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      Download the Game Design and Indie Game Marketing Freebook   07/19/17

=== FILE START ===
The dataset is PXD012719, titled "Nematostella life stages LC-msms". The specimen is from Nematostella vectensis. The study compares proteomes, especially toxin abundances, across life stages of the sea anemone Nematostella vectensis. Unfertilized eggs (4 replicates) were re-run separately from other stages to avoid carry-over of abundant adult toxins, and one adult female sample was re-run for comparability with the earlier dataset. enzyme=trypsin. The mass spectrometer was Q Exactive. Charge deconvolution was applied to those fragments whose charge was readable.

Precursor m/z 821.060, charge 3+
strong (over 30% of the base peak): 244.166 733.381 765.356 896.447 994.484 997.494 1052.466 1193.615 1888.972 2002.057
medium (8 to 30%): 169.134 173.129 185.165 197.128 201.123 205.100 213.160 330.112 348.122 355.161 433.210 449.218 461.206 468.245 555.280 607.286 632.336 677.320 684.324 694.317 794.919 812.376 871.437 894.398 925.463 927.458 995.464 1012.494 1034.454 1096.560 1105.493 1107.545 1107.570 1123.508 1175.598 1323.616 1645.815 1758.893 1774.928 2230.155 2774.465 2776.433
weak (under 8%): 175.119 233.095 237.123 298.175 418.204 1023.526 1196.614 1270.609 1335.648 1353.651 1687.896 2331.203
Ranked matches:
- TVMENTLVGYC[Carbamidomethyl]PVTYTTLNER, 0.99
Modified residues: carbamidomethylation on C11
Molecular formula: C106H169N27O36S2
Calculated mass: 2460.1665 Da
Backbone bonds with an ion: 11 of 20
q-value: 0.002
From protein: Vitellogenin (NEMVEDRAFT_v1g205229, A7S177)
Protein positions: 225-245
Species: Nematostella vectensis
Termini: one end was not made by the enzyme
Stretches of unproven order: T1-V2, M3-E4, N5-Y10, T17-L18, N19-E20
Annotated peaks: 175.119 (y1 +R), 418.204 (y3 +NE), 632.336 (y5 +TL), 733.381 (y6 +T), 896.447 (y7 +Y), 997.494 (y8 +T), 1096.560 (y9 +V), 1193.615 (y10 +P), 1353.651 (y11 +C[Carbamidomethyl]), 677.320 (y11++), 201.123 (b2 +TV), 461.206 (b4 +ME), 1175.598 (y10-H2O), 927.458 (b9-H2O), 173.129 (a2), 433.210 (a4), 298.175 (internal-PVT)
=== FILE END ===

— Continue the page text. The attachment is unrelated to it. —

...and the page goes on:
GameDev.net and CRC Press have teamed up to bring a free ebook of content curated from top titles published by CRC Press. The freebook, Practices of Game Design & Indie Game Marketing, includes chapters from The Art of Game Design: A Book of Lenses, A Practical Guide to Indie Game Marketing, and An Architectural Approach to Level Design. The GameDev.net FreeBook is relevant to game designers, developers, and those interested in learning more about the challenges in game development. We know game development can be a tough discipline and business, so we picked several chapters from CRC Press titles that we thought would be of interest to you, the GameDev.net audience, in your journey to design, develop, and market your next game. The free ebook is available through CRC Press by clicking here. The Curated Books The Art of Game Design: A Book of Lenses, Second Edition, by Jesse Schell Presents 100+ sets of questions, or different lenses, for viewing a game’s design, encompassing diverse fields such as psychology, architecture, music, film, software engineering, theme park design, mathematics, anthropology, and more. Written by one of the world's top game designers, this book describes the deepest and most fundamental principles of game design, demonstrating how tactics used in board, card, and athletic games also work in video games. It provides practical instruction on creating world-class games that will be played again and again. View it here. A Practical Guide to Indie Game Marketing, by Joel Dreskin Marketing is an essential but too frequently overlooked or minimized component of the release plan for indie games. A Practical Guide to Indie Game Marketing provides you with the tools needed to build visibility and sell your indie games. With special focus on those developers with small budgets and limited staff and resources, this book is packed with tangible recommendations and techniques that you can put to use immediately. As a seasoned professional of the indie game arena, author Joel Dreskin gives you insight into practical, real-world experiences of marketing numerous successful games and also provides stories of the failures. View it here. An Architectural Approach to Level Design This is one of the first books to integrate architectural and spatial design theory with the field of level design. The book presents architectural techniques and theories for level designers to use in their own work. It connects architecture and level design in different ways that address the practical elements of how designers construct space and the experiential elements of how and why humans interact with this space. Throughout the text, readers learn skills for spatial layout, evoking emotion through gamespaces, and creating better levels through architectural theory. View it here. Learn more and download the ebook by clicking here. Did you know? GameDev.net and CRC Press also recently teamed up to bring GDNet+ Members up to a 20% discount on all CRC Press books. Learn more about this and other benefits here.